Offshore renewable energy (ORE) is a new industry developing in Irish seas. In this context, it is understandable that those involved in the fishing industry would have questions regarding how ORE might impact their activities and their communities. Feedback from the fishing industry has shown that there is a mix of views across the industry from those who believe that ORE can bring benefits and opportunities to the fishing community to those who have a range of reservations with regard to how ORE might work. A review of international experiences identified that whilst, as a rule, fishing industries in other jurisdictions were not considered in terms of the design of offshore wind farms, fishing industries have continued to be active in offshore wind farm areas, albeit to varying degrees.
From the initial stages of consideration of the NISA concept, Statkraft and the NISA project team, have given a commitment to take a new approach to ORE development and to engage with the fishing industry in a proactive manner during the early design stage, to take feedback into account in terms of both concept and detailed design and to work with the fishing industry to identify how benefits can be brought to the commercial fishing community.
Feedback from engagement with individuals and organisations in the fishing industry has already influenced the NISA design process. Consideration of the fishing communities was a central consideration in the adoption of the pod concept of the wind farm layout as was the orientation of the rows of turbines in NNW-SSE rows. We believe that these design features will allow the wind farm to be navigable (and fishable) in the preferred directions by the fishers should they wish to do so at any point during the 30 year plus life of the wind farm.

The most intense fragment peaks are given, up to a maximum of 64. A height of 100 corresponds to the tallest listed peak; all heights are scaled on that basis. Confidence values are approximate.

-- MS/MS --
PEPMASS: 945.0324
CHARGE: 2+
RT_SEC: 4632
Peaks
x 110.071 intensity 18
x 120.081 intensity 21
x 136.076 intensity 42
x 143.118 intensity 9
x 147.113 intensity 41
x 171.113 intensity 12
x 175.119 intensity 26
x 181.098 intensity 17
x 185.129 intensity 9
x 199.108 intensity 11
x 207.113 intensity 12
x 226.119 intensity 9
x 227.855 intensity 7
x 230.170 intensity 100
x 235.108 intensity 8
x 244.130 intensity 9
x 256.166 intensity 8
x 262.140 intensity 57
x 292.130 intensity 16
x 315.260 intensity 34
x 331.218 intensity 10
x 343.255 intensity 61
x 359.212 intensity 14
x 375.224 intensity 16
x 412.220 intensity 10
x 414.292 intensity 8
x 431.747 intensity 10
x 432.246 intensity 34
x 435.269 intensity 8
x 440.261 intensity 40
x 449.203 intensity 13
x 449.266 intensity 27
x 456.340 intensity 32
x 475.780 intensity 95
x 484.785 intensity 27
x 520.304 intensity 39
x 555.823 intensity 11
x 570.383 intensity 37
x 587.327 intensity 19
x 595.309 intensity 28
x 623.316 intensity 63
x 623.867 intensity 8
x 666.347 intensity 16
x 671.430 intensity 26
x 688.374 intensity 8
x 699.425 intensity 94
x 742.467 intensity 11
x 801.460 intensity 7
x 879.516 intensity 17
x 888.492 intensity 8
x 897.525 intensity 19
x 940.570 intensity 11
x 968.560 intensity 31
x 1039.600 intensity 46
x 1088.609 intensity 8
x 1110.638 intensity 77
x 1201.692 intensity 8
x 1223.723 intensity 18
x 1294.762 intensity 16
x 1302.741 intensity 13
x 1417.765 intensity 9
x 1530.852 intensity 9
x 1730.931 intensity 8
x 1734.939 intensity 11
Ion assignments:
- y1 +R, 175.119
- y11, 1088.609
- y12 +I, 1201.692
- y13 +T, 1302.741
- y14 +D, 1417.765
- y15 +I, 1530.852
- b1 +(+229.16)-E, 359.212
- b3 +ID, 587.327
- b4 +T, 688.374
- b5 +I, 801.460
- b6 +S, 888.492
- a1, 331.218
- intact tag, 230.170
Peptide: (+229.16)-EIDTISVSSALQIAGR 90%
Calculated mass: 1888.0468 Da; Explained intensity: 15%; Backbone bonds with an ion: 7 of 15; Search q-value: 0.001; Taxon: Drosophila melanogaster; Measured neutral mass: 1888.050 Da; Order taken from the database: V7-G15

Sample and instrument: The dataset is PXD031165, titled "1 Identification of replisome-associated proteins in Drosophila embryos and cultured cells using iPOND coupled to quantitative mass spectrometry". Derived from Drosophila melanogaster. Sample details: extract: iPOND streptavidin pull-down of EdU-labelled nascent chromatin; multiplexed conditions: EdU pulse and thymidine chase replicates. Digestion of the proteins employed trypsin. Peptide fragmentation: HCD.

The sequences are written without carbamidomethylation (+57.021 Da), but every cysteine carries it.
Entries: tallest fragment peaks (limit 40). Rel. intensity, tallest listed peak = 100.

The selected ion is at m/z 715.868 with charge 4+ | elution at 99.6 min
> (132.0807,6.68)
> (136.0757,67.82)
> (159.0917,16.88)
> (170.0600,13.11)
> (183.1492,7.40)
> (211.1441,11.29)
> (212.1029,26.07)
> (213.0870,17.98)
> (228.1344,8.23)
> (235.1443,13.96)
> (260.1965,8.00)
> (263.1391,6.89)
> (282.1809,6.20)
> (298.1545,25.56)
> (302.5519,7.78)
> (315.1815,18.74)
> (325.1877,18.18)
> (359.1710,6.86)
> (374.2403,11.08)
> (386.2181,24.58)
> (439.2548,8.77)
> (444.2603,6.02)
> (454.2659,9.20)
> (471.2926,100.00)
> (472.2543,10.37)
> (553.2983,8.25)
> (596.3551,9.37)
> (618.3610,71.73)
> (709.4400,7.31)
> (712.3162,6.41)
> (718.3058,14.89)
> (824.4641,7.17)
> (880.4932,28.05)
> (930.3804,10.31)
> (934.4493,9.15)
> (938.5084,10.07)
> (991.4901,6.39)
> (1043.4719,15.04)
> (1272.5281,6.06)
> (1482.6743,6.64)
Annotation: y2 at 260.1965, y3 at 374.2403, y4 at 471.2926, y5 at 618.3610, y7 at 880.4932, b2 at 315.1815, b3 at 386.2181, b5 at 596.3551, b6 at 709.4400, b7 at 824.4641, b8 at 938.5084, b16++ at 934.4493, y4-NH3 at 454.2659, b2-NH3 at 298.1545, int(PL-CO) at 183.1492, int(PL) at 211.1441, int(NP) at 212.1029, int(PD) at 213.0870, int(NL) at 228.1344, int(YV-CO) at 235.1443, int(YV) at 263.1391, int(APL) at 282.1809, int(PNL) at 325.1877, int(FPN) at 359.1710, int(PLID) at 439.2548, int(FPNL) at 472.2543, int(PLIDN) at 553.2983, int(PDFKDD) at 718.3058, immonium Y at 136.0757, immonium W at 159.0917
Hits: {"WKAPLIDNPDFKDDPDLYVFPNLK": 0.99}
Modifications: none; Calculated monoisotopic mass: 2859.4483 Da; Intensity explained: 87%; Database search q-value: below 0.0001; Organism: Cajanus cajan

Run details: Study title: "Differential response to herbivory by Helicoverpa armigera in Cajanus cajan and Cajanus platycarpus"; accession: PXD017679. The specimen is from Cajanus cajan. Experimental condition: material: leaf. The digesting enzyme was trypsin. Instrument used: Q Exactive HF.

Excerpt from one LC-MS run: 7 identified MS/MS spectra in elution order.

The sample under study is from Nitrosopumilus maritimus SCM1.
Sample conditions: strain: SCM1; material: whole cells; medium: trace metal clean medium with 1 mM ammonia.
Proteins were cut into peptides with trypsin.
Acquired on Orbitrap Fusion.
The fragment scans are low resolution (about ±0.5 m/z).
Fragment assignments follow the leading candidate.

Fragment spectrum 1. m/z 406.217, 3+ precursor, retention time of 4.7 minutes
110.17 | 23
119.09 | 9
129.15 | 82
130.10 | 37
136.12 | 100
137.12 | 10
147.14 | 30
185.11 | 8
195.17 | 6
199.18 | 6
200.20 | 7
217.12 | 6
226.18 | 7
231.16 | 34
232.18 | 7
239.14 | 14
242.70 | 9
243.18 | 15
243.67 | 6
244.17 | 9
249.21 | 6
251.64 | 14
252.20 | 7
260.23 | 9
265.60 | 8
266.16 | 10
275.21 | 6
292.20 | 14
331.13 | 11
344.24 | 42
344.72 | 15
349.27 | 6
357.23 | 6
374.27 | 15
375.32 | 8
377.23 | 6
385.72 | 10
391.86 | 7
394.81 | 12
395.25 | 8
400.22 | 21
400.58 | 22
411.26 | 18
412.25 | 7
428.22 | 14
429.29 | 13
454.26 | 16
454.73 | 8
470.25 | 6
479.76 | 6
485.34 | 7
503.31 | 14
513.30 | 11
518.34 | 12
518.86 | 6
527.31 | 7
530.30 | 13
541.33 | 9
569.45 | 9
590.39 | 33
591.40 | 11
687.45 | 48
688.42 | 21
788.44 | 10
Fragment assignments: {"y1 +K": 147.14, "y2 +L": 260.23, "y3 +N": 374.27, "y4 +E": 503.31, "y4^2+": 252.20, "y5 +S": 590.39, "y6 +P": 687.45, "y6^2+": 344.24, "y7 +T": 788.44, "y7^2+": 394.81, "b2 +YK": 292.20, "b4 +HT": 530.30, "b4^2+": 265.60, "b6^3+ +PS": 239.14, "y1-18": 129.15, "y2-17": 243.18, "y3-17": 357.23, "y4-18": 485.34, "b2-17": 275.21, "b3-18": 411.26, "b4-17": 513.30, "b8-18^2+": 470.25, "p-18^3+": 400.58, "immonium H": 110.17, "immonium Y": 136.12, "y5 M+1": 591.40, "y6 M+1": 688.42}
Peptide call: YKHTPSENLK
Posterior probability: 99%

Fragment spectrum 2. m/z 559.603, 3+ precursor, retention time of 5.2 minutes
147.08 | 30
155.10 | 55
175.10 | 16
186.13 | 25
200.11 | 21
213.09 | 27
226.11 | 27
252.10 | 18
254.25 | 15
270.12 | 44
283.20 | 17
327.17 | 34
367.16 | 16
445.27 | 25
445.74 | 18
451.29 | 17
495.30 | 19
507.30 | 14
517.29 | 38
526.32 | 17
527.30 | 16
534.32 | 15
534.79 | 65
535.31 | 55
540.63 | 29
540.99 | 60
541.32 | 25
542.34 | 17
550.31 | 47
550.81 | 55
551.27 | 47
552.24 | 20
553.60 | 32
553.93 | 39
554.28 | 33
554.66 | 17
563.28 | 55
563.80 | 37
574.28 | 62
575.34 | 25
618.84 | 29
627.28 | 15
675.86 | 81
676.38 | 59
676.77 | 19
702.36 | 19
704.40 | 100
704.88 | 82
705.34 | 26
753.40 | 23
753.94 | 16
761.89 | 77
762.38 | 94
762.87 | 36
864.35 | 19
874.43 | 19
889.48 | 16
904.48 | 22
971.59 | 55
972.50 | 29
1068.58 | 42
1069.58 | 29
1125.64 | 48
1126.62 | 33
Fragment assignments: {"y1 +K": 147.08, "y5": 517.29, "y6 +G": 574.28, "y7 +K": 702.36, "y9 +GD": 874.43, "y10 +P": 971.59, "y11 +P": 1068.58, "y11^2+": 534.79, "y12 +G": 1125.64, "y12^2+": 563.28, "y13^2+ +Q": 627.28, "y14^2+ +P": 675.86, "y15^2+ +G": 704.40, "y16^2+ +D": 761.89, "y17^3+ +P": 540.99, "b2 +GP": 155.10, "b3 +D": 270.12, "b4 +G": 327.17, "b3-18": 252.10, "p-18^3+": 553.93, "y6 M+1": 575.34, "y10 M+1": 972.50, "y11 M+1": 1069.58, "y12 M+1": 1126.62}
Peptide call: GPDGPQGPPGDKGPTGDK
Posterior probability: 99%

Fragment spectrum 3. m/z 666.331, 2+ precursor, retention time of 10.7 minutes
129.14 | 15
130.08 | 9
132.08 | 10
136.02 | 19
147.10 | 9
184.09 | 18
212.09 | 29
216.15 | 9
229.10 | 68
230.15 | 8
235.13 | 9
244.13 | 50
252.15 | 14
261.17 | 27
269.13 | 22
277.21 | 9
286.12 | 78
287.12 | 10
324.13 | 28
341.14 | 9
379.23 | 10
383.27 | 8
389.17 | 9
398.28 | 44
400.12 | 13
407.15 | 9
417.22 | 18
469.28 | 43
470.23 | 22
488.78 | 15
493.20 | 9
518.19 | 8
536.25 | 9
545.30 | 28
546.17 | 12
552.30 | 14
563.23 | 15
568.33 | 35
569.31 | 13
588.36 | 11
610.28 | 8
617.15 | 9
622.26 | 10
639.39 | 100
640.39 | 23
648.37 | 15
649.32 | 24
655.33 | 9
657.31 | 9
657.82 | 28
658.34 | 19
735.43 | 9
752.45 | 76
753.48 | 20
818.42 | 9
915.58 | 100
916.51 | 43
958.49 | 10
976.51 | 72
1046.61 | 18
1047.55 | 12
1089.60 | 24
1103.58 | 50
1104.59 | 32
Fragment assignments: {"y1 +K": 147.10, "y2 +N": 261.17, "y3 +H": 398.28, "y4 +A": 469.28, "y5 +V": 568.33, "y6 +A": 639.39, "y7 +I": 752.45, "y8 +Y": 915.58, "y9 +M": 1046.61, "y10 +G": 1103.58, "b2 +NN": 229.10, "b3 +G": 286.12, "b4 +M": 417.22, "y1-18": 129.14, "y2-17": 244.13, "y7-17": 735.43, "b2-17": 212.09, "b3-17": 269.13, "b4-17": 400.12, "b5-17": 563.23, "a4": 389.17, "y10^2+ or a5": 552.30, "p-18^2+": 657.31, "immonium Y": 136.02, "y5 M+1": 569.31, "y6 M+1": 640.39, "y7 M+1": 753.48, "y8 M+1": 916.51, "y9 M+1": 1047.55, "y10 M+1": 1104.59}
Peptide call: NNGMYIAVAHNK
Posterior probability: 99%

As is to be expected with the development of a new industry, there will be challenges to be identified, understood and overcome. We believe that fishing and ORE can successfully coexist. We are committed to building on local and international knowledge and experiences to propose an ORE development which will minimise any impacts on existing fishing practices and identify opportunities which will allow ORE to support the fishing communities.
Experience would strongly suggest that proactive, openminded engagement between all stakeholders will deliver the best outcomes on all sides.
We want to achieve the most visually appropriate development possible. Our aim is to design a proposal that, whilst visible, it will be as sensitive and appropriate as possible in terms of a renewable energy development in the seascape. As part of this aim, we have already worked to maximise the distance the turbines will be from the shore, as well as considering different ways of positioning the turbines to minimise the visual impact.
Initial design iterations of the NISA project included significantly more turbines (in excess of 50) arranged in a typical wind farm configuration consisting of a block type layout. Our aspiration has been to move away from this type of arrangement with straight, ‘picket fence’ type view of turbines. We are currently considering arranging the turbines into separate groups or pods, arranged in north-easterly rows. Instead of all the turbines lines lined up in a single row, the turbines will be arranged in three groupings, at various distances from the shore. This will help to create a more open view between the pods of turbines and minimise the visual impact on the seascape. As the project develops, more photomontages will be created and made available for viewing. Photomontages currently available are available HERE. We are still at an early stage of the project evolution. No firm decisions have been made yet and all of these considerations will be contingent on further consultation and studies in the local area.